Gray Center Lab at Midway Studios, 929 E. 60th St.
As the culmination of their Mellon Fellowship for Arts Practice & Scholarship, Caroline Bergvall (London-based artist, writer and performer), Judd Morrissey (writer, code artist and professor, School of the Art Institute of Chicago), and Jennifer Scappettone (cross-disciplinary writer, scholar and professor, English and Committee on Creative Writing, University of Chicago) present the results of their research into the properties of air, breath, and their infiltration by data as manifest in works developed during their tenure at the Gray Center. The evening will also include special appearances by members of the Winter 2016 Breathing Matters seminar on Poetics and Politics of Air, and culminate in a discussion and reception.
Ragadawn is a sunrise vocal performance created by Caroline Bergvall to be performed outdoors from the last hours of night until the very early morning. A live composition for two voices (spoken and sung), multiple languages, and electronic drones accompany and celebrate the rising of day in site-sepcific locations. It draws on ancient and contemporary musical and literary sunrise traditions, such as troubadour love poetry and vedic mantras, while also addressing through recorded interviews the linguistic territories of the UK and EU, specifically languages that are endangered or at risk, and those that are emerging from more recent settlements.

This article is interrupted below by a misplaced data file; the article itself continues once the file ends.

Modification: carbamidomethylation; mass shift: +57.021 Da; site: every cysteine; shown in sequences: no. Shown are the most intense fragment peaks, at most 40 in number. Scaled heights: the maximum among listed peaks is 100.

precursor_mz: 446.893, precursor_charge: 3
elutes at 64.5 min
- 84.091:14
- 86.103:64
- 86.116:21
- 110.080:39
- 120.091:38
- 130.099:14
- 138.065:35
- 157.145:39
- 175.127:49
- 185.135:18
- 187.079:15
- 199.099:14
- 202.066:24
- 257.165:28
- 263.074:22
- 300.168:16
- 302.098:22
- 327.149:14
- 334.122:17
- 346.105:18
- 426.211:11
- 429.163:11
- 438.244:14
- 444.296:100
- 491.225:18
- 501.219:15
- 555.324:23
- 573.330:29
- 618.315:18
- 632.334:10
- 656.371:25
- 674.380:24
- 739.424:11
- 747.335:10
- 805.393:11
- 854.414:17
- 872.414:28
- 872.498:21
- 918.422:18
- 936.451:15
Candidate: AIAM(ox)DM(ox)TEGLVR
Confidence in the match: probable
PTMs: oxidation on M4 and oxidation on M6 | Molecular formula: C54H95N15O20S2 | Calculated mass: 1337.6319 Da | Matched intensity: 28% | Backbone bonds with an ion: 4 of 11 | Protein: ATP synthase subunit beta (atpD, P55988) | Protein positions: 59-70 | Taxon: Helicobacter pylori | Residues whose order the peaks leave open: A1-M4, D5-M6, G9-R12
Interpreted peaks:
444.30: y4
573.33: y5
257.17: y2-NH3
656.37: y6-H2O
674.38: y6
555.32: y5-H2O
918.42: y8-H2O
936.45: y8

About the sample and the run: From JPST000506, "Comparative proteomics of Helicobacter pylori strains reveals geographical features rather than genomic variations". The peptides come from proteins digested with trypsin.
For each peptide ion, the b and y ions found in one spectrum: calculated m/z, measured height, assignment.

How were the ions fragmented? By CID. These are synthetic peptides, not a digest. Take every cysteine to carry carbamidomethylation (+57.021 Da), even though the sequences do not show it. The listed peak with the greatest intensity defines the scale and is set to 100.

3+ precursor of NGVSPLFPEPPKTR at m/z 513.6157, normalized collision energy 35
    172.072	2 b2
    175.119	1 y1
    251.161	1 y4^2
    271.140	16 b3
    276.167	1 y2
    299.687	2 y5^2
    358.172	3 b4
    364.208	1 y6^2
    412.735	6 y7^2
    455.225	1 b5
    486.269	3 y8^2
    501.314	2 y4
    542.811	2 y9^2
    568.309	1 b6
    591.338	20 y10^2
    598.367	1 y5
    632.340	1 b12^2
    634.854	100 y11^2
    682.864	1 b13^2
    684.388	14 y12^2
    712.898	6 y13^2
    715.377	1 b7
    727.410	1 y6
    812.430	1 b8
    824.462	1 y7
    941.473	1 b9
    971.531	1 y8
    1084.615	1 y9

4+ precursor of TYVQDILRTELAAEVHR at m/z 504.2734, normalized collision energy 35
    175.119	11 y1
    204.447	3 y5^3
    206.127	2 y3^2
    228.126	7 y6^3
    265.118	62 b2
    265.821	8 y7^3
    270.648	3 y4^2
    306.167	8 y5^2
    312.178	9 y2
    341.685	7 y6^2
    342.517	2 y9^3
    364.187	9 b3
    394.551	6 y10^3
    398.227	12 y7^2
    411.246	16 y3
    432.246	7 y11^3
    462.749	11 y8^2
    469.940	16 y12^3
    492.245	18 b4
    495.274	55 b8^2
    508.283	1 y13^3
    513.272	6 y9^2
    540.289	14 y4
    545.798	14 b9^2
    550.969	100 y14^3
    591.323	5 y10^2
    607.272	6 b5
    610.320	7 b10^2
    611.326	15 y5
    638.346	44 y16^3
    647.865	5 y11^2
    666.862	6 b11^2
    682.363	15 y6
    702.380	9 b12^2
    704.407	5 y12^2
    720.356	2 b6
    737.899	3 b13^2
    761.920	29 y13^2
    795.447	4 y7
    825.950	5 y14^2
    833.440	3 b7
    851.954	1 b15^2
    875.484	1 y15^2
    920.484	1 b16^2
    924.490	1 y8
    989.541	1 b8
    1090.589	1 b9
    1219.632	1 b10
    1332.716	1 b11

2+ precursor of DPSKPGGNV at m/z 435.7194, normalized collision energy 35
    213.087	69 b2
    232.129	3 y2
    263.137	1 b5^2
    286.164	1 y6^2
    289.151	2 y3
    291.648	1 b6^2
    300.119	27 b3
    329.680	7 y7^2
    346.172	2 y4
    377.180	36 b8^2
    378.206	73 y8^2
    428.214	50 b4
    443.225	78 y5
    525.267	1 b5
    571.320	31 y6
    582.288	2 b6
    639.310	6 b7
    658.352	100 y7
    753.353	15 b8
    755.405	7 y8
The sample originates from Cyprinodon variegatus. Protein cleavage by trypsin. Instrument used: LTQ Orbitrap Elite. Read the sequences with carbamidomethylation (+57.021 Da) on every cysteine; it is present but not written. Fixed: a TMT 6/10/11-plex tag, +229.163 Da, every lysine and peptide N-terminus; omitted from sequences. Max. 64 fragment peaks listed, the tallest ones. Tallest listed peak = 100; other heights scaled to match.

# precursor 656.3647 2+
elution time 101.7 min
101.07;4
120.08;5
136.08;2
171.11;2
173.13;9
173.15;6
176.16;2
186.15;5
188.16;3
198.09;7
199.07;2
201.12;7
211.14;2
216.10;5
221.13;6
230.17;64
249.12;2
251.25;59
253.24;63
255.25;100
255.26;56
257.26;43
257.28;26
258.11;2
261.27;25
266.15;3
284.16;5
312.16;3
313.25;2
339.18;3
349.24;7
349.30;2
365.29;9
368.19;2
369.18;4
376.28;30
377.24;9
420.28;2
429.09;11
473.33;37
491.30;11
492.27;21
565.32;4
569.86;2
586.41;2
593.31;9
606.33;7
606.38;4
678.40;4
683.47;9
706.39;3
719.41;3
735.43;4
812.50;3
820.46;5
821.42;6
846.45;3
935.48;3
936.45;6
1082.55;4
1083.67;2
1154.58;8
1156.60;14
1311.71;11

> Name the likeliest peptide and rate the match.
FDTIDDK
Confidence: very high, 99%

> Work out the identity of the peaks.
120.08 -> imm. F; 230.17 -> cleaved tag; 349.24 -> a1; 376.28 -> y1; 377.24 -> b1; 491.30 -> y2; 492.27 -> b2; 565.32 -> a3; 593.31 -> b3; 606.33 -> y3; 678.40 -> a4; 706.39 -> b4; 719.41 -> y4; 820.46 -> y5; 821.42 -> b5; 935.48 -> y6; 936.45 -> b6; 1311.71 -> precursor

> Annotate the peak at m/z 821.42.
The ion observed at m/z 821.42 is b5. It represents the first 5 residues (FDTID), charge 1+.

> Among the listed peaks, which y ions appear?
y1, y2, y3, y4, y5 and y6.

Smokepenny Lyrichord Heavenbred*
Hoisting virtual landscapes and augmented reality textscapes datamined from boom, strike, and bust of the Upper Midwest’s Copper Country, Data That We Breathe collaborators Jennifer Scappettone and Judd Morrissey, sound artist Mark Booth and code artist Abraham Avnisan excavate the material substrate of twentieth-century communications technologies, spotlighting the transnational breaches of copper—its extraction, processing, and harnessing as conductor for sprawling networks of exploitation and control as well as illumination. Smokepenny Lyrichord Heavenbred will render the air as encrypted message carved out, ultimately, by way of pneumatic drill, making apprehensible not only the code but the blast and particulate aftermath of a cabled earth’s wireless imagination.